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3 Types of Trust Income?

Discussion in 'Accounting, Tax & Legal' started by OLI, 25th Oct, 2009.

  1. OLI

    OLI Well-Known Member

    Joined:
    15th Aug, 2005
    Posts:
    96
    Looking over my trust tax returns and financial statements from previous years there seems to be 3 different types, or amounts, of trust income.

    1. First there is the Accounting income which shows the profit (from the trusts financial statements).

    2. Then there is the Taxable income which appears on the trusts tax return (which is the Accounting income with any franking credits added and/or previous years tax losses deducted).

    3. And finally there is the (Trust Law?) net income.


    Examples:

    1. Accounting income as shown on Profit and Loss statement:
    Income received: $20K
    Expenses (cash): $10K
    Non-cash deductions (depreciation): $8K
    Accounting Income = $2K profit

    2. Taxable income as shown on tax return:
    Income received: $20K
    Expenses (cash): $10K
    Non-cash deductions (depreciation): $8K
    Franking credits: $1K
    Taxable income = $3K

    3. Trusts net income in bank account:
    Income received: $20K
    Expenses (cash): $10K
    Trusts net income = $10K cash

    From what I can gather the Accounting income is Section 97 income and is what the beneficiaries are entitled to in the end of year trust distribution. The Taxable income is Section 95 income.

    The trustee would base the distributions on the Accounting income of $2K, for example $1K to beneficiary A and $1K to beneficiary B. Under the ‘Proportionate Approach’ used by the ATO each beneficiary would be entitled to 50% of the Taxable income (being the same proportions) so each beneficiary would actually be taxed on a distribution of $1.5K rather than the $1K shown in the distribution minute.

    I don’t really have any questions, just after any comments to see if my understanding is correct.

    Apart from in the trusts tax return you can’t show the full $3K being distributed to the beneficiaries because according to the trusts Accounts the trust only made a $2K profit and is $1K short (the accounts won’t balance). The accounts also show the full amount of $10K received as cash in the trusts bank account.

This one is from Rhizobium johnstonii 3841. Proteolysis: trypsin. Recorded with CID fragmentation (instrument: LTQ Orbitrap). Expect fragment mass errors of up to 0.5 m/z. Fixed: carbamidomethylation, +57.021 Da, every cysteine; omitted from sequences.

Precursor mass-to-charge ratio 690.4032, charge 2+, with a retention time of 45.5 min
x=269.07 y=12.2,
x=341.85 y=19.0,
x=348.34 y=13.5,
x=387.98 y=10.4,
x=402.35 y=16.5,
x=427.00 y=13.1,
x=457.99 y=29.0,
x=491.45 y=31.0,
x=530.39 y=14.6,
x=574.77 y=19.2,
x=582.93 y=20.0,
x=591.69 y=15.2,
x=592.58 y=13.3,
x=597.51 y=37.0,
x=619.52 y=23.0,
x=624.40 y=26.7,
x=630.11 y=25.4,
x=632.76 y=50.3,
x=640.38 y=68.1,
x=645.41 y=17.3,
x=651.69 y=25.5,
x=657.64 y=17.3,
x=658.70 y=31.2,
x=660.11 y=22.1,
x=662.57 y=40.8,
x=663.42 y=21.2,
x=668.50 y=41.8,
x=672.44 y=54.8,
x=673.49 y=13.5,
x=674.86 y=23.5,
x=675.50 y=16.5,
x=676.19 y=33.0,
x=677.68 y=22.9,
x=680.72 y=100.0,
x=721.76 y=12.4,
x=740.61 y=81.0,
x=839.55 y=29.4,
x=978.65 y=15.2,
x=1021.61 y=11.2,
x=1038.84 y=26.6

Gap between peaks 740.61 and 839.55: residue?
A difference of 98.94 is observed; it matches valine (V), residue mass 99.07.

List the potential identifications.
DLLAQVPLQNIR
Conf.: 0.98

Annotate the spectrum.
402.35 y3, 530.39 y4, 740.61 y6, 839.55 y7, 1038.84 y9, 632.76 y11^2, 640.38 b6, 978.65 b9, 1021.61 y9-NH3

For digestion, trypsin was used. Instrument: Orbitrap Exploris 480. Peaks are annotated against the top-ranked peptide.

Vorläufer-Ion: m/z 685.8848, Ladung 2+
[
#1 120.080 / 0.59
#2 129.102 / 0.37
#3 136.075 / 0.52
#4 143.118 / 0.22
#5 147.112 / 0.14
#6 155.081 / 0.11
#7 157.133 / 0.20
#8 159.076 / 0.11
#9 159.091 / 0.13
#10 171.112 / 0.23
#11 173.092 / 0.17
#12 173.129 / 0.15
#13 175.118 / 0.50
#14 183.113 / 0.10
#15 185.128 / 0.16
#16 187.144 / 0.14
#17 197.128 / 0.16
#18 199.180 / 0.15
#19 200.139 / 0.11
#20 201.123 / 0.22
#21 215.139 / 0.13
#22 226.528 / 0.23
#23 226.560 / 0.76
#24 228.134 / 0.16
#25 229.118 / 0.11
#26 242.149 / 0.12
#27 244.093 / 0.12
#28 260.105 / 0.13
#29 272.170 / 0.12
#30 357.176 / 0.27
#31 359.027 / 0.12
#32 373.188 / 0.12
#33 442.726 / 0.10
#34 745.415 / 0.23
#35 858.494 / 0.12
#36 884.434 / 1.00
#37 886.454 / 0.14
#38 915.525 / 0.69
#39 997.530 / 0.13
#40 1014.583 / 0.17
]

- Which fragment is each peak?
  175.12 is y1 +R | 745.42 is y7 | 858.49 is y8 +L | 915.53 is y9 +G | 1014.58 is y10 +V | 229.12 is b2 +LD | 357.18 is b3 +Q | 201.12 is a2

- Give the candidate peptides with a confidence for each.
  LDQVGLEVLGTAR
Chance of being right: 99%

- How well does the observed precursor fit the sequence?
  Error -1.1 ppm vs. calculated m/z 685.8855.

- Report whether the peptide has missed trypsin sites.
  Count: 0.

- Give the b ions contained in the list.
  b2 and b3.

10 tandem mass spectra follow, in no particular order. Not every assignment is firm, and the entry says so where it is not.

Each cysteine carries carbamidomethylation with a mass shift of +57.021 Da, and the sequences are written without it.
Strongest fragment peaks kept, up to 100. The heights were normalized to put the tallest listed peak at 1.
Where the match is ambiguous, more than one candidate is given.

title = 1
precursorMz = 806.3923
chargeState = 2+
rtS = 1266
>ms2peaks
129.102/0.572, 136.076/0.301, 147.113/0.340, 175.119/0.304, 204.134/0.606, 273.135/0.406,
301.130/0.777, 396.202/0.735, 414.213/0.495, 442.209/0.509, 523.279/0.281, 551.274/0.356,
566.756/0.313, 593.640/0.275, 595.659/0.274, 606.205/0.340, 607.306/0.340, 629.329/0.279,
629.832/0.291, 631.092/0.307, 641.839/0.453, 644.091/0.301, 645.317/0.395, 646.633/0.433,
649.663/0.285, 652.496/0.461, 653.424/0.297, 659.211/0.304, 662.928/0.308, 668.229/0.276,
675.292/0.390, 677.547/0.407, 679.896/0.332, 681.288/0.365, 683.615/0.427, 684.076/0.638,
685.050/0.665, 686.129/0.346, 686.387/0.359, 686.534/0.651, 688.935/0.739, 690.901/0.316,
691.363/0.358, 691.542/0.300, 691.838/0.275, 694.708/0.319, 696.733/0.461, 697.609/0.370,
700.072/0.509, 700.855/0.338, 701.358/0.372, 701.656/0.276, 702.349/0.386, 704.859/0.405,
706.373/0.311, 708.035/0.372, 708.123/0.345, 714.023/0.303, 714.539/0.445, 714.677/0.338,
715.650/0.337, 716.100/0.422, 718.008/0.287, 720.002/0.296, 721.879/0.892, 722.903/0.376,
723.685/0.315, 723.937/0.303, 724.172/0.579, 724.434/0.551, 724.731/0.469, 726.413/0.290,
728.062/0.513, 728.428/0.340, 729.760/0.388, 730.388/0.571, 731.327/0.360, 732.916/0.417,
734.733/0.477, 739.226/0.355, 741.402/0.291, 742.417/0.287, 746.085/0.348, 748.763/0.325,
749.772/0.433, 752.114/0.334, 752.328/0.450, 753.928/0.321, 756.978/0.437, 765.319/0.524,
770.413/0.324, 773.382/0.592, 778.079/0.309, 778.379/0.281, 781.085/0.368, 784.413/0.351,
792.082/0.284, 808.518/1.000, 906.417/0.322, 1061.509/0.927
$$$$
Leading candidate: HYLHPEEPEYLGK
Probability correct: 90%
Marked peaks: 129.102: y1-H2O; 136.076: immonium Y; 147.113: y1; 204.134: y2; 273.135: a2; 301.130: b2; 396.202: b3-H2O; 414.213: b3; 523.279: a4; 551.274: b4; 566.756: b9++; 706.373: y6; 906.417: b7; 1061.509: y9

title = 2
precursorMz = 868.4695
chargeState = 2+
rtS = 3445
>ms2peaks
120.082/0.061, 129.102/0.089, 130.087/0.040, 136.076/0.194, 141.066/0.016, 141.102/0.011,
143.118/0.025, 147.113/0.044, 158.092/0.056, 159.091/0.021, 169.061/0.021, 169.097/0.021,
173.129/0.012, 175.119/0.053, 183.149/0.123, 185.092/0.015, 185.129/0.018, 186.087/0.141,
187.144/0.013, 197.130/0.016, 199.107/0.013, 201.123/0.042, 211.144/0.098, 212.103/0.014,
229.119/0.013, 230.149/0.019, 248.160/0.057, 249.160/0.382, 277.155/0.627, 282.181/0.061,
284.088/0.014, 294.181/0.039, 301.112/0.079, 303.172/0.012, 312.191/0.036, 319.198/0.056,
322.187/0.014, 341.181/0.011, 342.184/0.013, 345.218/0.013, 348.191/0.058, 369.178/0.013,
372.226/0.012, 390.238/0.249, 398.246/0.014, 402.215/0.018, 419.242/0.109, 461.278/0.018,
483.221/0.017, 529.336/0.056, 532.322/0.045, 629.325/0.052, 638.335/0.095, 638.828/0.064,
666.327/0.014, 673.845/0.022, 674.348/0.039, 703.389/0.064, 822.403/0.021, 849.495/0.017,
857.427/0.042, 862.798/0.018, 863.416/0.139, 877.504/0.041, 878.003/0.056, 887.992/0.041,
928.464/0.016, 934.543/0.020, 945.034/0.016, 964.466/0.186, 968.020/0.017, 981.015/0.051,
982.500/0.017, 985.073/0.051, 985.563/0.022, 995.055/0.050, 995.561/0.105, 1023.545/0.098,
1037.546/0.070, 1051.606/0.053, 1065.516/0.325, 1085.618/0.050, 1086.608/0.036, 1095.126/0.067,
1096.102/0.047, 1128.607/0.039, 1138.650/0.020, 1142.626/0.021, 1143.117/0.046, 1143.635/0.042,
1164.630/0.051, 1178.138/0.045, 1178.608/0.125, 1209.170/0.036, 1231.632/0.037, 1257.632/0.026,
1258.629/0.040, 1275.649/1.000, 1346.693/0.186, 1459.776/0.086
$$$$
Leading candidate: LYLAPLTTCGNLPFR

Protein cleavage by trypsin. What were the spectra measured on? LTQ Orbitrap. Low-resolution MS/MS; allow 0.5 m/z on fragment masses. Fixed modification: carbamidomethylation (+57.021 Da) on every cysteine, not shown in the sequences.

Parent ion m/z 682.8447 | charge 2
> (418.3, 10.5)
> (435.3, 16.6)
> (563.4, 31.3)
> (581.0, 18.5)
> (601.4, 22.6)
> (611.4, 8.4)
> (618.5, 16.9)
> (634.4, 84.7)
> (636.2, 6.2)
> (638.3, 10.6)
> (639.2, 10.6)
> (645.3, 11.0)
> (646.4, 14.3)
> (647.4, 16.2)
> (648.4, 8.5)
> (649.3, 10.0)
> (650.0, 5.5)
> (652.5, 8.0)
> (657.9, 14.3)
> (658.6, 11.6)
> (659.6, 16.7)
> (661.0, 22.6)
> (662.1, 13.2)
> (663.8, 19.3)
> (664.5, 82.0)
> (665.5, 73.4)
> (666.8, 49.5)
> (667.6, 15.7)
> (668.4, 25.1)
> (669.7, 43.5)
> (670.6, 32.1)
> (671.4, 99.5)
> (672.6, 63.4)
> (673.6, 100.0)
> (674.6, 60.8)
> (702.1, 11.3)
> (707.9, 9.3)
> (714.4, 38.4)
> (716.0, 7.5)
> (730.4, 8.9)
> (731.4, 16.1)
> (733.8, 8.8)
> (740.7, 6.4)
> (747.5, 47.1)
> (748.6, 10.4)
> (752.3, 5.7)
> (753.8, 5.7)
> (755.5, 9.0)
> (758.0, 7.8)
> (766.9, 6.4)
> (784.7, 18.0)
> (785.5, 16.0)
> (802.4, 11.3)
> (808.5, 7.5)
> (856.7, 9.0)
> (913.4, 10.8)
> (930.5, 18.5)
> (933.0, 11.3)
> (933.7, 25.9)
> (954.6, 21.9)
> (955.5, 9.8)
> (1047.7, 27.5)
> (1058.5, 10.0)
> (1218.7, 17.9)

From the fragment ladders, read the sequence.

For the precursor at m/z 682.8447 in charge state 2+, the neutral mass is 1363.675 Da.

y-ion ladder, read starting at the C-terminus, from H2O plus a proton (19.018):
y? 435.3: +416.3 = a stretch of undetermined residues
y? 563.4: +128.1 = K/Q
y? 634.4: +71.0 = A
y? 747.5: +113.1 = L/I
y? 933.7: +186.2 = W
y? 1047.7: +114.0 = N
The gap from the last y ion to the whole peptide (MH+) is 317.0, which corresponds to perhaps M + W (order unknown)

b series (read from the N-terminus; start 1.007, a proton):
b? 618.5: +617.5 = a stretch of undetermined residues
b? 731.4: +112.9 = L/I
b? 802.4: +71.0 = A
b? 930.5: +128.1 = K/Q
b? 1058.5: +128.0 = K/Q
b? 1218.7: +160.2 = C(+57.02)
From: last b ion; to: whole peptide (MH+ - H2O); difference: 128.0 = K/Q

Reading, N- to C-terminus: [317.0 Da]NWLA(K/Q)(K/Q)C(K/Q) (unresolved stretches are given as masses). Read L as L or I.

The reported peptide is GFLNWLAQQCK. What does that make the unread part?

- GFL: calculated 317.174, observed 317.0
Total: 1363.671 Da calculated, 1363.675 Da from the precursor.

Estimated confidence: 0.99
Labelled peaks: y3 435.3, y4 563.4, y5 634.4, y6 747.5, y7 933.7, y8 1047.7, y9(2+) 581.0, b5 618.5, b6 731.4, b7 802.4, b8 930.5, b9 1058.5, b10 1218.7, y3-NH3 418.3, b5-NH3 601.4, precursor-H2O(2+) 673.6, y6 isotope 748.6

2. Rob G.

    Rob G. Well-Known Member

    Joined:
    6th Jun, 2007
    Posts:
    717
    Location:
    Melbourne, VIC
    2 types of income actually.

    "Accounting Income" is income according to Trust Law, which is a combination of ordinary principles and any trust deed specifications.

    The other is "taxable income" or for the purpose of s.95 referred to as "net income" after allowing for deductions.

    Modern trust deeds attempt to define trust income to be the same as net income to save complication, but seems to muddy the waters even more in some cases.

    Cheers,

    Rob
     
  3. OLI

    OLI Well-Known Member

    Joined:
    15th Aug, 2005
    Posts:
    96
    Hi Rob. That makes things a bit less complicated then. :)

    My confusion about the 3rd type of income comes from a video clip I saw on Chris Batten's website about trusts (I'll find a link). They said something along the lines of how Trust Law income is not necessarily the same as the Accounting profit so there are 3 types of income. I didn't really understand what they were saying so I may have misinterpreted it.

    In the example I posted above, if the accounting income (or trust law income) is $2K but the actual 'cashflow profit' is $10K, what is the best way for the trust to get the remaining $8K to the beneficiaries? If it is loaned the loan would continue to increase year after year.
     
  4. Simon Hampel

    Simon Hampel Co-founder Staff Member

    Joined:
    9th Jun, 2005
    Posts:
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    Location:
    Sydney, Australia
    You could distribute some capital - which I believe would be taxable in the hands of the beneficiaries (??).

    Alternatively - you should consider that depreciable assets are generally expected to be replaced at the end of their useful life - thus perhaps it is worth keeping some of that money (ie the $8K) set aside for future expenses ?